"I admit she isn't elegant, but I think she's a good wife and mother."
"I wonder if they're all like that?"
"Now, Mate, we must try not to offend them. We must try to be one of them."
But this was easier said than done. As he went down to the post office and stood waiting for his mail like the rest, he tried to enter into conversation witb them, but mainly they moved away from him. William McTurg nodded at him and said, "How de do?" and McLane asked how he liked his new place, and that was about all.
He couldn't reach them. They suspected him. They had only the estimate of the men who had worked for him; and, while they were civil, they plainly didn't need him in the slightest degree, except as a topic of conversation.
He did not improve as he had hoped to do. The spring was wet and cold, the most rainy and depressing the valley had seen in many years. Day after day the rain clouds sailed in over the northern hills and deluged the flat little town with water, till the frogs sang in every street, till the main street mired down every team that drove into it.
The corn rotted in the earth, but the grass grew tall and yellow-green, the trees glistened through the gray air, and the hills were like green jewels of incalculable worth, when the sun shone, at sweet infrequent intervals.
The cold and damp struck through into the alien's heart. It seemed to prophesy his dark future. He sat at his desk and looked out into the gray rain with gloomy eyes--a prisoner when he had expected to be free.
He had failed in his last venture. He had not gained any power--he was reaily weaker than ever. The rain had kept him confined to the house. The joy he had anticipated of tracing out all his boyish pleasure haunts was cut off. He had relied, too, upon that as a source of literary power.
He could not do much more than walk down to the post office and back on the pleasantest days. A few people called, but he could not talk to them, and they did not call again.
In the meanwhile his little bank account was vanishing. The boys were strong and happy; that was his only comfort. And his wife seemed strong, too. She had little time to get lonesome.
He grew morbid. His weakness and insecurity made him jealous of the security and health of others.
He grew almost to hate the people as he saw them coming and going in the mud, or heard their loud hearty voices sounding from the street. He hated their gossip, their dull jokes. The flat little town grew vulgar and low and desolate to him.
Every little thing which had amused him now annoyed him. The cut of their beards worried him. Their voices jarred upon him. Every day or two he broke forth to his wife in long tirades of abuse.
"Oh, I can't stand these people! They don't know anything. They talk every rag of gossip into shreds. Taters, fish, hops; hops, fish, and taters. They've saved and pinched and toiled till their souls are pinched and ground away. You're right. They are caricatures. They don't read or think about anything in which I'm interested. This life is nerve-destroying. Talk about the health of the village life! it destroys body and soul. It debilitates me. It will warp us both down to the level of these people."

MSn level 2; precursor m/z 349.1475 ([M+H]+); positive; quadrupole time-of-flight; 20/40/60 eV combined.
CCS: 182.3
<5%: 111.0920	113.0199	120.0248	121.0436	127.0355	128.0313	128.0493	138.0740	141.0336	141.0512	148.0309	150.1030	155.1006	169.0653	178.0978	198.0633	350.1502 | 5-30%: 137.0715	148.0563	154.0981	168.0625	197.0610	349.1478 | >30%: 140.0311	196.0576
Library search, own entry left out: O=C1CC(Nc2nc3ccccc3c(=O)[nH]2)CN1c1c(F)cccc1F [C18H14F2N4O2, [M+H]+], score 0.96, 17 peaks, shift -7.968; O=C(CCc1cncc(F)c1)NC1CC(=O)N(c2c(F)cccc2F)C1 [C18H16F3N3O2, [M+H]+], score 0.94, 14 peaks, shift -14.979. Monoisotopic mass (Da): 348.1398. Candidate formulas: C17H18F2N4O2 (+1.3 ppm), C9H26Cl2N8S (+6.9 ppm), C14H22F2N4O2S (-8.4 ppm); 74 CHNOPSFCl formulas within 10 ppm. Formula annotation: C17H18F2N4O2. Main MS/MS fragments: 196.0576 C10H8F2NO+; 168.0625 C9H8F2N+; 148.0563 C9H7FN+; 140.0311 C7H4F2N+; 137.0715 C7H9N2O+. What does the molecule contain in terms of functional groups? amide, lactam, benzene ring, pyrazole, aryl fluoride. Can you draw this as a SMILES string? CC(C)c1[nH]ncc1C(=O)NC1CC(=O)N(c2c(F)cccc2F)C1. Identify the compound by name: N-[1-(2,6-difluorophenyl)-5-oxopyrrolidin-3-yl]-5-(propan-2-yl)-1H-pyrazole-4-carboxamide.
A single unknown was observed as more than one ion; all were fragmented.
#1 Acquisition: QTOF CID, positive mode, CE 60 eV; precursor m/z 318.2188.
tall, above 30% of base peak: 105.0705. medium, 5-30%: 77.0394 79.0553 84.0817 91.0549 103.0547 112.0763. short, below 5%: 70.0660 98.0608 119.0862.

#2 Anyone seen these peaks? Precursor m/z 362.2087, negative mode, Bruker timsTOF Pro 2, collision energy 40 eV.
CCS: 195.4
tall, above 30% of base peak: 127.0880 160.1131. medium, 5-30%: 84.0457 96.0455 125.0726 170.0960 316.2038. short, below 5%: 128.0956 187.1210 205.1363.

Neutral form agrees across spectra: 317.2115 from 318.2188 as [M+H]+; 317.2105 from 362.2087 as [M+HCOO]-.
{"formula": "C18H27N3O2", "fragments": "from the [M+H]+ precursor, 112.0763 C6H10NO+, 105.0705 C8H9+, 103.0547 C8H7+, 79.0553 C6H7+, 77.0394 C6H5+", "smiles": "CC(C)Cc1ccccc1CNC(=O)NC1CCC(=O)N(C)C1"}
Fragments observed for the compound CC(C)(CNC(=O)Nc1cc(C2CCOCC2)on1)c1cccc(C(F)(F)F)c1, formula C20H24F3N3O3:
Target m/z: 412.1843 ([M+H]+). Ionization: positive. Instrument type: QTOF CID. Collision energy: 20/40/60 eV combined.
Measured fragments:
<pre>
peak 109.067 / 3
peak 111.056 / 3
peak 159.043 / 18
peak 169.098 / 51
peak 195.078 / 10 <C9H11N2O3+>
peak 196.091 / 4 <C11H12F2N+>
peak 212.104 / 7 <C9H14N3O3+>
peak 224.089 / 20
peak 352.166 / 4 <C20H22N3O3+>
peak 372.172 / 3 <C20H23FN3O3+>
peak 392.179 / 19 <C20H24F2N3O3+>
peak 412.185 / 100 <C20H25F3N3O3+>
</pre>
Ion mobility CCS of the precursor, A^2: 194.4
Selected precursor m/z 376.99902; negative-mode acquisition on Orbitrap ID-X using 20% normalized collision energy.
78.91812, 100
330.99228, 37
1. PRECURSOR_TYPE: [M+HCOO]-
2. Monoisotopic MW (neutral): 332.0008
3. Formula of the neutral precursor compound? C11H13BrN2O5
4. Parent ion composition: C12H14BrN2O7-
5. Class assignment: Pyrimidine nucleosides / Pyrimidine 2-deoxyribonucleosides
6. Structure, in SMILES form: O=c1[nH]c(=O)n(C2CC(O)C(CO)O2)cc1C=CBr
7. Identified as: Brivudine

She tried to stop him, but he went on, a flush of fever on his cheek:
"They degrade the nature they have touched. Their squat little town is a caricature like themselves. Everything they touch they belittle. Here they sit while sidewalks rot and teams mire in the streets."
He raged on like one demented--bitter, accusing, rebellious. In such a mood he could not write. In place of inspiring him, the little town and its people seemed to undermine his power and turn his sweetness of spirit into gall and acid. He only bowed to them now as he walked feebly among them, and they excused it by referring to his sickness. They eyed him each time with pitying eyes; "He's failin' fast," they said among themselves.
One day, as he was returning from the post office, he felt blind for a moment and put his hand to his head. The wold of vivid green grew gray, and life rceded from him into illimitable distance. He had one dim fading glimpse of a shaggy-bearded face looking down at him, and felt the clutch of an iron-hard strong arm under him, and then he lost hold even on so much consciousness.
He came back slowly, rising out of immeasurable deeps toward a distant light which was like the mouth of a well filled with clouds of misty vapor. Occasionally he saw a brown big hairy face floating in over this lighted horizon, to smile kindly and go away again. Others came with shaggy beards. He heard a cheery tenor voice which he recognized, and then another face, a big brown smiling face; very lovely it looked now to him--almost as lovely as his wife's, which floated in from the other side.
"He's all right now," said the cheery tenor voice from the big bearded face.